It’s a third of the way into the year already, and I’m not at all sure where the time went. (A black hole at the centre of the universe? My diminishing capacity for memory? Legends of Tomorrow’s stranger plotlines?) But this week, I want to tell you about some books that are coming out later this year that I’m really looking forward to. This isn’t all the books I’m looking forward to: I’ve decided to—rather arbitrarily—limit my list of Hotly Anticipated Items to six. (Six is enough to feel like a moderately-sized number without tipping over into feeling like I’m slighting anything by leaving it out.)
So, in no particular order, these are the books I’m very eager to read!
Deep Roots by Ruthanna Emrys (Tor.com Publishing, July). A sequel to last year’s excellent Winter Tide, Deep Roots’ cover copy promises:
“Aphra Marsh, descendant of the People of the Water, has survived Deep One internment camps and made a grudging peace with the government that destroyed her home and exterminated her people on land. Deep Roots continues Aphra’s journey to rebuild her life and family on land, as she tracks down long-lost relatives. She must repopulate Innsmouth or risk seeing it torn down by greedy developers, but as she searches she discovers that people have been going missing. She will have to unravel the mystery, or risk seeing her way of life slip away.”
Mutiny at Vesta by R.E. Stearns (Saga Press, October). A sequel to last year’s Barbary Station, which I enjoyed very much, it promises continuing pirate and engineering adventures:
“Adda Karpe and Iridian Nassir have escaped the murderous AI that was trapping them on Barbary Station, and earned themselves a place on Captain Sloane’s fabled pirate crew. And now that they’ve arrived at Vesta, Sloane’s home base, they can finally start making a living stealing from well-off megacorporations.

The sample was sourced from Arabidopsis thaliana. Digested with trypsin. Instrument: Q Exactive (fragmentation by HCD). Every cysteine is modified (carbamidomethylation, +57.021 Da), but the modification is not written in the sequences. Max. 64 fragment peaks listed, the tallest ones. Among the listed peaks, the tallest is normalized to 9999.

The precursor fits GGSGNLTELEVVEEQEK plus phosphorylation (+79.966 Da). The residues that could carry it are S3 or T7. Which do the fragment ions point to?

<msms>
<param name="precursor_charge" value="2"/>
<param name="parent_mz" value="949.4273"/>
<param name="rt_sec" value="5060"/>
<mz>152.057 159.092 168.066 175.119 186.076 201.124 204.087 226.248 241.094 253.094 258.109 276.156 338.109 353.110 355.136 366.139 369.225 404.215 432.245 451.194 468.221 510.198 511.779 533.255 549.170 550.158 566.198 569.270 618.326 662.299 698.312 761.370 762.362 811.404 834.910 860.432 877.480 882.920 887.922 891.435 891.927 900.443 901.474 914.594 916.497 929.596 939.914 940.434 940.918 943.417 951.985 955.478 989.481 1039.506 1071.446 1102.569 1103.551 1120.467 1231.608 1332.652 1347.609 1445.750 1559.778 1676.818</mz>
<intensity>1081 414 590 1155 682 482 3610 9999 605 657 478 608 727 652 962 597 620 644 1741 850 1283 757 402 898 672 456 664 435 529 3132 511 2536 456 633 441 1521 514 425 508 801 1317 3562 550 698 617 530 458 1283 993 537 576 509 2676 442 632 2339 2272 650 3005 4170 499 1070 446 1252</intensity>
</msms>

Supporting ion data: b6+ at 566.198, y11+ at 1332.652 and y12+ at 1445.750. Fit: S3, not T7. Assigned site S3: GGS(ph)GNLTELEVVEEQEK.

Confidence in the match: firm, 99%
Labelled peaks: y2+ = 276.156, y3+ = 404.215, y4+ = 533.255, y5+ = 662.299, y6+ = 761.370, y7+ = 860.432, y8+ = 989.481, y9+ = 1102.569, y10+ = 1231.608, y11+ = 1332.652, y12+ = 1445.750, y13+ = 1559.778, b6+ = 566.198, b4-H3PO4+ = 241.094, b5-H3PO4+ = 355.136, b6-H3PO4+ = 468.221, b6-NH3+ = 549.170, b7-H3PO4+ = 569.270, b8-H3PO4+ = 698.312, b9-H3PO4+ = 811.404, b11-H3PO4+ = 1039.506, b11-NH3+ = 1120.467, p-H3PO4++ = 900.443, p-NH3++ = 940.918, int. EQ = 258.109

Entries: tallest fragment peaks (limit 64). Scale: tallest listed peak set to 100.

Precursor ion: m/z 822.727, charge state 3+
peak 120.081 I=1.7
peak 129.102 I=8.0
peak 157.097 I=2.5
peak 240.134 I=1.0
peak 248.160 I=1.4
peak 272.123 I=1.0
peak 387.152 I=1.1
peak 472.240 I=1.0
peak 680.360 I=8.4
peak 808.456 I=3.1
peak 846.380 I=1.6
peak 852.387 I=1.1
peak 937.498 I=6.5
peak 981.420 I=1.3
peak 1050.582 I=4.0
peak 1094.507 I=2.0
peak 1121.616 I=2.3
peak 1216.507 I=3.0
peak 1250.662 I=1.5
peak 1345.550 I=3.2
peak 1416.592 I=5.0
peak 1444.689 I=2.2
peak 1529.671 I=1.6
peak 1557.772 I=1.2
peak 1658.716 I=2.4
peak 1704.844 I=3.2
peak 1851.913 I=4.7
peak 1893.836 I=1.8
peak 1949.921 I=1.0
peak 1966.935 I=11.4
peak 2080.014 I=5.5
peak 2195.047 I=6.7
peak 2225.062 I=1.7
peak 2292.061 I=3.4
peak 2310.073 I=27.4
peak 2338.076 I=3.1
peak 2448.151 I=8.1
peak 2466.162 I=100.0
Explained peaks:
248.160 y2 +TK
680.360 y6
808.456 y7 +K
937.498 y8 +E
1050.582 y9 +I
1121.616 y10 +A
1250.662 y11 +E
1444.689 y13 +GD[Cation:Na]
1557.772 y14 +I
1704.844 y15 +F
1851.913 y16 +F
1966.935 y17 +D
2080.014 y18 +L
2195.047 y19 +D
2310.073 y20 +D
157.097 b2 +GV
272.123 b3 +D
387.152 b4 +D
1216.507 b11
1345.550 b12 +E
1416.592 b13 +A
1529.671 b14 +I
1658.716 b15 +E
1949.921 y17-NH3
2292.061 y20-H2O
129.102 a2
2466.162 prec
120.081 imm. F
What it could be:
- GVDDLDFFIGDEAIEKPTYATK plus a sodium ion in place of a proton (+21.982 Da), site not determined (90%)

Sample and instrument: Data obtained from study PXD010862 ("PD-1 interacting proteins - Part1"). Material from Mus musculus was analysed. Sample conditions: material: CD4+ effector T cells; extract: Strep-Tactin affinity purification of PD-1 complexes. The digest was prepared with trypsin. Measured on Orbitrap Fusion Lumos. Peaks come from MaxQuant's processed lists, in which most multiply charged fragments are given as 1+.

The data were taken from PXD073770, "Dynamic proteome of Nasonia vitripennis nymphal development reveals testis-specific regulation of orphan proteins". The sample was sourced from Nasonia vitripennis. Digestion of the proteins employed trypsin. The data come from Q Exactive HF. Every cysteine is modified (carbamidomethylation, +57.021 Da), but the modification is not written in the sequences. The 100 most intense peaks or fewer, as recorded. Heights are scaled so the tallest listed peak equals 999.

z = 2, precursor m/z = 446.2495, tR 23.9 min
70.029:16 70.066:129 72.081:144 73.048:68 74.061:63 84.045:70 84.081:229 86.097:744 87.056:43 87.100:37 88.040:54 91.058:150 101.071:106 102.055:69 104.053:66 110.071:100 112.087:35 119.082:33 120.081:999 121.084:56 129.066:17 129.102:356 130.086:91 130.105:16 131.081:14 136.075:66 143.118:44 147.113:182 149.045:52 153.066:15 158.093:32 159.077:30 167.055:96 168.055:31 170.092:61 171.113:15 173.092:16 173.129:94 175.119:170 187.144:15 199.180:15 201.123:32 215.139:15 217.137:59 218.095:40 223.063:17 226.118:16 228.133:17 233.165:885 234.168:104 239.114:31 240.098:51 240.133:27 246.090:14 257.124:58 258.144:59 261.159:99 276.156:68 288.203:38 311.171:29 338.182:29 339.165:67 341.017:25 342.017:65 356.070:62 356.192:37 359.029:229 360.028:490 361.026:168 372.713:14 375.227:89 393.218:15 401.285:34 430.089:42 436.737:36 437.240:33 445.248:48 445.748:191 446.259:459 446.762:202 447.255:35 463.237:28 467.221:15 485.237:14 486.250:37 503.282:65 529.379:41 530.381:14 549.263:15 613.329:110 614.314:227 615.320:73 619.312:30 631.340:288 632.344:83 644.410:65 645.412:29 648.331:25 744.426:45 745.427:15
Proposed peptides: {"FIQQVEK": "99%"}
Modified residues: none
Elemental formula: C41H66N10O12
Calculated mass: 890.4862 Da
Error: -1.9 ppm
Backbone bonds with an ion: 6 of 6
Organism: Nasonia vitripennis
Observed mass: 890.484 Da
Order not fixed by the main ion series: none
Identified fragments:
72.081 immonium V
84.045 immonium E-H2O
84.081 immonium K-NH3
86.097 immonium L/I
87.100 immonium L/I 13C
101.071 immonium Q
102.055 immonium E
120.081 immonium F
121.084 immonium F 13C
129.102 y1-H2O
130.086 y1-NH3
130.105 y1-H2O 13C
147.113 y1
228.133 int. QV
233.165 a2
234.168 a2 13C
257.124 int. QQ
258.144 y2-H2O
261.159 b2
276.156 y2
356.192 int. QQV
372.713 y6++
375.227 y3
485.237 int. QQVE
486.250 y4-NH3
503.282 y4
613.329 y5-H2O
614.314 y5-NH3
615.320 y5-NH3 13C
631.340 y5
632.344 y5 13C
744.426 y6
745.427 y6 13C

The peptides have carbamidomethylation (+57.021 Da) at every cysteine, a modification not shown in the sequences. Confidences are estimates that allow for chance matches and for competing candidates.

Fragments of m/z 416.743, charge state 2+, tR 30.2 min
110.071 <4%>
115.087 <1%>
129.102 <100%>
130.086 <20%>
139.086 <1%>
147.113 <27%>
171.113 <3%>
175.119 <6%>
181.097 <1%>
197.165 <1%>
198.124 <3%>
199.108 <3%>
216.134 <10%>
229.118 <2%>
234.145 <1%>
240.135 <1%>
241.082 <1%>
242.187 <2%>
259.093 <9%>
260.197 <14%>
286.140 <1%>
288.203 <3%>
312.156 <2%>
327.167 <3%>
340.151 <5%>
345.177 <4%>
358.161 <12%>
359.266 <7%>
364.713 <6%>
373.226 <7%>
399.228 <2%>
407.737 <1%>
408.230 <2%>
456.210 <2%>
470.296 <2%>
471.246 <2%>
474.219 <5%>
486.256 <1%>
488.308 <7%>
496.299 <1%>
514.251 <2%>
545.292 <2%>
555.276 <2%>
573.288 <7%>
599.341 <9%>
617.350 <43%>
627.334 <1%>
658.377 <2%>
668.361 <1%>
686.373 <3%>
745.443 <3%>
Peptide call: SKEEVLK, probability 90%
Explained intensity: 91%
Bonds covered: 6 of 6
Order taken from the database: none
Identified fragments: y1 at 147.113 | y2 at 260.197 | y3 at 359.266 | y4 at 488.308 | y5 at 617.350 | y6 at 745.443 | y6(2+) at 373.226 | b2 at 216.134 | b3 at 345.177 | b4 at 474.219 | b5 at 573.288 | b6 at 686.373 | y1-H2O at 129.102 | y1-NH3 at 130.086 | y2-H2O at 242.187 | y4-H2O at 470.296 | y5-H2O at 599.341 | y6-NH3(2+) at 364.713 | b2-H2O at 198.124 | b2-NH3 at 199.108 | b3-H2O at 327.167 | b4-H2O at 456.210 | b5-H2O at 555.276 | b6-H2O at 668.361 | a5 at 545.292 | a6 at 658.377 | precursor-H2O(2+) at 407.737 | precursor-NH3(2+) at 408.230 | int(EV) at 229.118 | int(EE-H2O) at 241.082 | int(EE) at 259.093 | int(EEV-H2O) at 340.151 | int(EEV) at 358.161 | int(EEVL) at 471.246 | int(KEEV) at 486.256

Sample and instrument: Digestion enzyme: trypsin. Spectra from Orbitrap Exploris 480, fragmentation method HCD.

Unfortunately, the political situation has deteriorated in Captain Sloane’s absence. Adda and Iridian find themselves trapped in a contract with Oxia Corp., one of the very megacorporations they’d hoped to prey on, forced to rob and intimidate targets they’d never have chosen on their own. If they’re ever going to have the independent life together that they’ve always wanted, they’ll have to free themselves from Oxia Corp. first. Meanwhile, the inhuman allies who followed Adda and Iridian from Barbary Station have plans of their own, which may be more dangerous than the humans involved could imagine. It will take not one but five heists, and every bit of ingenuity Adda and Iridian have to escape from Oxia and find the life they’ve always dreamed of…if they can survive.”
The Phoenix Empress by K. Arsenault Rivera (Tor, October). Sequel to last year’s The Tiger’s Daughter, which was a novel that entirely surprised me with how much I enjoyed it last autumn. I’m not sure how the author’s going to resolve the tensions that her choice of structure imposed upon the previous volume, but this next one promises:
“Since she was a child, the divine empress O Shizuka has believed she was an untouchable god. When her uncle, ruler of the Hokkaran Empire, sends her on a suicide mission as a leader of the Imperial Army, the horrors of war cause her to question everything she knows.
Thousands of miles away, the exiled and cursed warrior Barsalyya Shefali undergoes trials the most superstitious would not believe in order to return to Hokkaran court and claim her rightful place next to O Shizuka.
As the distance between disgraced empress and blighted warrior narrows, a familiar demonic force grows closer to the heart of the empire. Will the two fallen warriors be able to protect their home?”
European Travel for the Monstrous Gentlewoman by Theodora Goss (Saga Press, July). Sequel to last year’s extraordinary (and extraordinarily fun) The Strange Case of the Alchemist’s Daughter, this book is one where I anticipate an enormous amount of fun. It promises: